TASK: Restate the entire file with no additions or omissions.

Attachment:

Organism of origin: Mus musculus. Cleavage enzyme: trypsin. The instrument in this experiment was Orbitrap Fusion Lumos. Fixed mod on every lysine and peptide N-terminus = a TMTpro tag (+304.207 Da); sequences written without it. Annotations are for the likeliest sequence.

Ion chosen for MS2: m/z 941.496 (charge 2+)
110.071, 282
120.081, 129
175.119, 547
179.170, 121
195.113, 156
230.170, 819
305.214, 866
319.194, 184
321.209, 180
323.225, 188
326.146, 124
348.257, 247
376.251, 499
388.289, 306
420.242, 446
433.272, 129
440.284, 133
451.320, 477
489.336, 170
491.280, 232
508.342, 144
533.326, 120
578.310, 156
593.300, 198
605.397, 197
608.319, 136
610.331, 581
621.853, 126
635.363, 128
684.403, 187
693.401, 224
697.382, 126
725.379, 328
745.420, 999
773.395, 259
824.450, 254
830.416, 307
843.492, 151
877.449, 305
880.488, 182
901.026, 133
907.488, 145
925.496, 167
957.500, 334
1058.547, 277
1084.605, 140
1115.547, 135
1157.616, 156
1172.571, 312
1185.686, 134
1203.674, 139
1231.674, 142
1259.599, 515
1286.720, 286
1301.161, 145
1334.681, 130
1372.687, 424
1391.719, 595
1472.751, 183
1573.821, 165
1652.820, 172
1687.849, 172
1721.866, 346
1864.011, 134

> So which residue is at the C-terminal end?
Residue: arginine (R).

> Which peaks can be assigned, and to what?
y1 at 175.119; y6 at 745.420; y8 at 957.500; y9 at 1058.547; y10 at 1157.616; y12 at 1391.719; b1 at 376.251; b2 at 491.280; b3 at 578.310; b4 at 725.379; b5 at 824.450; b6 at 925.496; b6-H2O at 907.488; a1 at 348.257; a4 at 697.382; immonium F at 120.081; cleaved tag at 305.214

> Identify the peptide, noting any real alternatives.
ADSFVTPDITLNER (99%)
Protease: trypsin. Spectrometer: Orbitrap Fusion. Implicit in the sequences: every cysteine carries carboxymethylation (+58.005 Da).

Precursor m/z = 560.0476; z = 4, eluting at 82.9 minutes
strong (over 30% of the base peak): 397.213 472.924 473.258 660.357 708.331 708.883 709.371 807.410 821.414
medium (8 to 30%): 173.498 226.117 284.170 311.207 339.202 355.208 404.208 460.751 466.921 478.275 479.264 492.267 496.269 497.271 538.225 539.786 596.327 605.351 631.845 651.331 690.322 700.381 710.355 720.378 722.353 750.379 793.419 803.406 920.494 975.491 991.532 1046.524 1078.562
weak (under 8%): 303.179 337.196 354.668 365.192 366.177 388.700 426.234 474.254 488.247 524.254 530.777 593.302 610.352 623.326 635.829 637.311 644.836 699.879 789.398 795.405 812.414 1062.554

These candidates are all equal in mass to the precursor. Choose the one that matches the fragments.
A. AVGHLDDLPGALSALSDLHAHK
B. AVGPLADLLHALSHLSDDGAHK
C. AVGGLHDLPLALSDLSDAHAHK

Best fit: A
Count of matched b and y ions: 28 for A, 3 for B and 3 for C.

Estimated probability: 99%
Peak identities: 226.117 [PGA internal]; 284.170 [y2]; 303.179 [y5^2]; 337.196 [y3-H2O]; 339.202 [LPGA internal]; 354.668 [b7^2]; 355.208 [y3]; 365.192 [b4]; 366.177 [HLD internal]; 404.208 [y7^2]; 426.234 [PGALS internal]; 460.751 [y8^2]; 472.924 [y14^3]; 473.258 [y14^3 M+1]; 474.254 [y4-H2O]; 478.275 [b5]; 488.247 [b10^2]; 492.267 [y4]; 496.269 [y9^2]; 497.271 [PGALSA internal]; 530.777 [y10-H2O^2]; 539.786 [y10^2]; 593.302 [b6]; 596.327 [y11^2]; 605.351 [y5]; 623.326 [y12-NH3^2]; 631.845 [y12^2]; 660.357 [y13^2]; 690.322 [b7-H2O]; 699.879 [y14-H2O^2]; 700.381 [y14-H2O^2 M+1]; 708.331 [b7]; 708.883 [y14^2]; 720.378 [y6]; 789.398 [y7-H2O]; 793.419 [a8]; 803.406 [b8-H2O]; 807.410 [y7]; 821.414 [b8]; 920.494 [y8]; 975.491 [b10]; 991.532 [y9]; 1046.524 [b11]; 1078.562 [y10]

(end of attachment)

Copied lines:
Organism of origin: Mus musculus. Cleavage enzyme: trypsin. The instrument in this experiment was Orbitrap Fusion Lumos. Fixed mod on every lysine and peptide N-terminus = a TMTpro tag (+304.207 Da); sequences written without it. Annotations are for the likeliest sequence.

Ion chosen for MS2: m/z 941.496 (charge 2+)
110.071, 282
120.081, 129
175.119, 547
179.170, 121
195.113, 156
230.170, 819
305.214, 866
319.194, 184
321.209, 180
323.225, 188
326.146, 124
348.257, 247
376.251, 499
388.289, 306
420.242, 446
433.272, 129
440.284, 133
451.320, 477
489.336, 170
491.280, 232
508.342, 144
533.326, 120
578.310, 156
593.300, 198
605.397, 197
608.319, 136
610.331, 581
621.853, 126
635.363, 128
684.403, 187
693.401, 224
697.382, 126
725.379, 328
745.420, 999
773.395, 259
824.450, 254
830.416, 307
843.492, 151
877.449, 305
880.488, 182
901.026, 133
907.488, 145
925.496, 167
957.500, 334
1058.547, 277
1084.605, 140
1115.547, 135
1157.616, 156
1172.571, 312
1185.686, 134
1203.674, 139
1231.674, 142
1259.599, 515
1286.720, 286
1301.161, 145
1334.681, 130
1372.687, 424
1391.719, 595
1472.751, 183
1573.821, 165
1652.820, 172
1687.849, 172
1721.866, 346
1864.011, 134

> So which residue is at the C-terminal end?
Residue: arginine (R).

> Which peaks can be assigned, and to what?
y1 at 175.119; y6 at 745.420; y8 at 957.500; y9 at 1058.547; y10 at 1157.616; y12 at 1391.719; b1 at 376.251; b2 at 491.280; b3 at 578.310; b4 at 725.379; b5 at 824.450; b6 at 925.496; b6-H2O at 907.488; a1 at 348.257; a4 at 697.382; immonium F at 120.081; cleaved tag at 305.214

> Identify the peptide, noting any real alternatives.
ADSFVTPDITLNER (99%)
Protease: trypsin. Spectrometer: Orbitrap Fusion. Implicit in the sequences: every cysteine carries carboxymethylation (+58.005 Da).

Precursor m/z = 560.0476; z = 4, eluting at 82.9 minutes
strong (over 30% of the base peak): 397.213 472.924 473.258 660.357 708.331 708.883 709.371 807.410 821.414
medium (8 to 30%): 173.498 226.117 284.170 311.207 339.202 355.208 404.208 460.751 466.921 478.275 479.264 492.267 496.269 497.271 538.225 539.786 596.327 605.351 631.845 651.331 690.322 700.381 710.355 720.378 722.353 750.379 793.419 803.406 920.494 975.491 991.532 1046.524 1078.562
weak (under 8%): 303.179 337.196 354.668 365.192 366.177 388.700 426.234 474.254 488.247 524.254 530.777 593.302 610.352 623.326 635.829 637.311 644.836 699.879 789.398 795.405 812.414 1062.554

These candidates are all equal in mass to the precursor. Choose the one that matches the fragments.
A. AVGHLDDLPGALSALSDLHAHK
B. AVGPLADLLHALSHLSDDGAHK
C. AVGGLHDLPLALSDLSDAHAHK

Best fit: A
Count of matched b and y ions: 28 for A, 3 for B and 3 for C.

Estimated probability: 99%
Peak identities: 226.117 [PGA internal]; 284.170 [y2]; 303.179 [y5^2]; 337.196 [y3-H2O]; 339.202 [LPGA internal]; 354.668 [b7^2]; 355.208 [y3]; 365.192 [b4]; 366.177 [HLD internal]; 404.208 [y7^2]; 426.234 [PGALS internal]; 460.751 [y8^2]; 472.924 [y14^3]; 473.258 [y14^3 M+1]; 474.254 [y4-H2O]; 478.275 [b5]; 488.247 [b10^2]; 492.267 [y4]; 496.269 [y9^2]; 497.271 [PGALSA internal]; 530.777 [y10-H2O^2]; 539.786 [y10^2]; 593.302 [b6]; 596.327 [y11^2]; 605.351 [y5]; 623.326 [y12-NH3^2]; 631.845 [y12^2]; 660.357 [y13^2]; 690.322 [b7-H2O]; 699.879 [y14-H2O^2]; 700.381 [y14-H2O^2 M+1]; 708.331 [b7]; 708.883 [y14^2]; 720.378 [y6]; 789.398 [y7-H2O]; 793.419 [a8]; 803.406 [b8-H2O]; 807.410 [y7]; 821.414 [b8]; 920.494 [y8]; 975.491 [b10]; 991.532 [y9]; 1046.524 [b11]; 1078.562 [y10]